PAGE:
This blog is to show others how I created all the Walnut Pulls on my Clothes Hamper Hider
I searched the Lee Valley and Rockler (among others) catalogs for hours trying to find something I liked for the furniture piece but didn’t find anything that suited my fancy. I found some maple and cherry handles that looked like they might work but I wanted walnut for contrast. Would you believe it? Walnut pulls don’t exist!
So I decided to make some of my own. I went ahead and bought a couple of the cherry handles from Lee Valley to “reverse engineer” how to make them.
I knew I’d need about 28 in all, but I wanted to be sure I had plenty to spare in case one broke in progress or after the fact. I started with 42, only 36 survived :-(
So step 1:
Figure out how big you want them to be and what diameter you want. I went with 9/16”. Anymore would have been too overpowering for the piece, any less, an understatement. The cherry ones from Lee Valley were about 3/8 I believe. Way too small.
I planed a bunch of Walnut down to 9/16” and cut some blanks the width and height of the pulls I wanted. Oh and it is imperative that the thickness be slightly less than the diameter otherwise you’ll be doing a lot of sanding later.
I apologize, I got a little carried away before taking pictures so my “blanks” already show some of the next steps so please ignore that fact ;-)
Now, after getting mildly discouraged at how much more work you still need to do, it is time to figure out how to turn these into handles.
The first jig I made serves dual duty, first it is to predrill the screw holes, and then drill some retaining pin holes. But more on these later.
Now after drilling these holes, I knew I would need a few of these drilled blanks to serve as parts for later jigs.
Step 3: Lets give this baby curves. Inside first.
This one is quite easy in fact. The very sharp curve on the inside I figured could be done with a forstner bit. Here is the jig for that.
Step 4: Outside Curve
This is the most simple of all operations but one of the trickier to set up. I figured out what the diameter of the outer curve would be and made a pivoting jig to use with the bandsaw. Being over cautions I used some toggle clamps, and found out I didn’t need them. However they made good “handles” and kept the fingers away from the blade. Here you can also see what the retaining pins were for. They are simply split pins I picked up at the hardware store.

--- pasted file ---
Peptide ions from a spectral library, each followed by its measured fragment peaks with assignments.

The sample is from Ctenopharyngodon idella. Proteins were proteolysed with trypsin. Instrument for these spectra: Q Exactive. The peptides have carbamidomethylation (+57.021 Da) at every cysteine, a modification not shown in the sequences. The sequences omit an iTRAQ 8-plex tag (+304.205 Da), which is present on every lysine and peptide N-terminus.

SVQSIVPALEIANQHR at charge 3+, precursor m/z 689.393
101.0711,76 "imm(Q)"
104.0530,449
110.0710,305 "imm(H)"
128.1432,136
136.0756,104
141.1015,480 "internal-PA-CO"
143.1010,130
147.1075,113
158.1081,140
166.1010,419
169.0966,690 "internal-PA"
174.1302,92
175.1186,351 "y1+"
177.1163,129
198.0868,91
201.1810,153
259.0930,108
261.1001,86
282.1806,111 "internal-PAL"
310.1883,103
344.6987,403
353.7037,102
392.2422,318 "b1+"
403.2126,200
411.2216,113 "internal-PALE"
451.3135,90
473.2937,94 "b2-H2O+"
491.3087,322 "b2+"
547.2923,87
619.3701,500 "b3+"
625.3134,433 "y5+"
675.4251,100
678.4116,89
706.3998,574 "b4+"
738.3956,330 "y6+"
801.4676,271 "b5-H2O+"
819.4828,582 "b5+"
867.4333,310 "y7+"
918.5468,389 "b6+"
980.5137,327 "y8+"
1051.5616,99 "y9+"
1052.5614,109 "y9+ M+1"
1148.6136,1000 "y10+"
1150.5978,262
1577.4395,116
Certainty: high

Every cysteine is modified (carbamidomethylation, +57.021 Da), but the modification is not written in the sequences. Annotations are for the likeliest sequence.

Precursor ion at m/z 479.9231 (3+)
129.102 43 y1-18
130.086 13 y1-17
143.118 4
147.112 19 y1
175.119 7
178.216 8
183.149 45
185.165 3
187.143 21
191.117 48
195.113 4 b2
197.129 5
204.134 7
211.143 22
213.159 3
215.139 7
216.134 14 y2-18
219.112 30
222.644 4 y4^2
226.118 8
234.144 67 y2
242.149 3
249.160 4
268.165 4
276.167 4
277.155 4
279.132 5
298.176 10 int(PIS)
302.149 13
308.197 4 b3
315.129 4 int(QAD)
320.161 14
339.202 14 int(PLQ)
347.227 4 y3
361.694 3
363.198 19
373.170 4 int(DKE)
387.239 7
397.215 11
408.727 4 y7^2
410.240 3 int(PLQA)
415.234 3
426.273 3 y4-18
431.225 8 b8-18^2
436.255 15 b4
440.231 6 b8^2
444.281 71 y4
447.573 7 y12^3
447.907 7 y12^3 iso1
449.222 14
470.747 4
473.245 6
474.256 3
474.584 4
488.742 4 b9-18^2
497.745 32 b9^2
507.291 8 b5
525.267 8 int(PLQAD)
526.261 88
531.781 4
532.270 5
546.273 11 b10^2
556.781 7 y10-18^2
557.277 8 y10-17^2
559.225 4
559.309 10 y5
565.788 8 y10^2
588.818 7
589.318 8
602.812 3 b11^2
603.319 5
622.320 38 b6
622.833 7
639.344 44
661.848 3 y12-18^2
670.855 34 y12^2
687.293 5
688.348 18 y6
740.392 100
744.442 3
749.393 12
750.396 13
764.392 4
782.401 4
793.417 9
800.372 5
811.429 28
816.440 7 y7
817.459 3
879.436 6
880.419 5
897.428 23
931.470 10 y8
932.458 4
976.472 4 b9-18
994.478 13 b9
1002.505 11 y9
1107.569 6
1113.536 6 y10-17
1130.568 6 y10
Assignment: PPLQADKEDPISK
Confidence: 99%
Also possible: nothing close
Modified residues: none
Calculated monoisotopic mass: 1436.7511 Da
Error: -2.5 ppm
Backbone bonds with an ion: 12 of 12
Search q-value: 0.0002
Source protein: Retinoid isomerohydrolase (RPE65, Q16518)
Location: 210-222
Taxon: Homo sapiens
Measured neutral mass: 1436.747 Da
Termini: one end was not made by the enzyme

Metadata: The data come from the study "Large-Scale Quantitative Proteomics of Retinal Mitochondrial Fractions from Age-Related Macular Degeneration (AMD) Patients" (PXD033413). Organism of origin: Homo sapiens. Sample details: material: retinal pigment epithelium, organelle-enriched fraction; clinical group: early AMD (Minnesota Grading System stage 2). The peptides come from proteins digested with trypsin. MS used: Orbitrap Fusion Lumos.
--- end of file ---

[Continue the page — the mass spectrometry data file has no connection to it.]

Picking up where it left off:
Step 5: Now it gets tricky! Routing the outside edge.
This jig took some brain power to come up with but I think the pictures show how it works. The retaining pins hold the blank and a template in place while the toggle clamp holds down the template. The jig is then free hand routed on a router table.
Be sure to get the bit dead center of the jig. This operation has to be done in two passes. The first router pass starts just to the left of center of the pull and move the jig to the right. Next flip the pull over in the jig and route the other side. I made the mistake of trying to shape one from the very left side but the router grabbed the end grain and ripped the blank right out of the jig. Fortunately, the jig was still in one piece but the pull was trashed. First casualty.
Step 6: Inside curves
Deceptively simple. Another Band Saw jig.
Hey! Now it’s starting to look like a pull. But what about those sharp inside edges?
Step 7: Inside Radius.
Taking a look at the pulls I bought, I noticed the inner radius was not complete but looked like two smaller radii. This makes better sense as it makes for a tougher pull and I was not about to try this next step out with the bullnose bit!
WARNING! This next step is not for the faint of heart! The next jig requires the bit to be pretty high above the table so either make sure you’ve got a bit with a mile long shank (as mine did) or a collet extender.
The next jig utilized some pins that fit into the predrilled screw holes. The pull is then clamped into place with the toggle clamp and help laterally by the pins. Still, there is a huge potential for kick back and breakage. (Remember, I started with 42, 3 were used for jigs, only 36 lived through this ordeal).
You must set up the jig so that there is still a bearing surface for the bit to ride on on the inner surface. This is also a two part operation, fortunately I was able to shape the pull from left to right in one pass, flip over the pull, and shape the other side.
Step 8: Finish!
I sanded the pulls down to 320 grit, oiled, and spray lacquered them on (you got it!) another jig which held all the pulls in the air by their predrilled screw holes.
So that’s it for making custom wood pulls. The great thing is that I didn’t have to make any “sacrificial” jigs so the next time I want some larger sized cherry, maple, or anything else pulls, I’ve got the jigs already made.
It only took 1 (long!) day to get all of these made, while also making the jigs at the same time. However, I probably spent a good part of the previous day trying to figure out all the steps needed and sketching the jig designs. This was definitely a challenge but worth every bit!
Hope you enjoy!
-- You're not a real wood worker until you've been to the Emergency Room...Twice...in one year...wait a minute, this isn't right.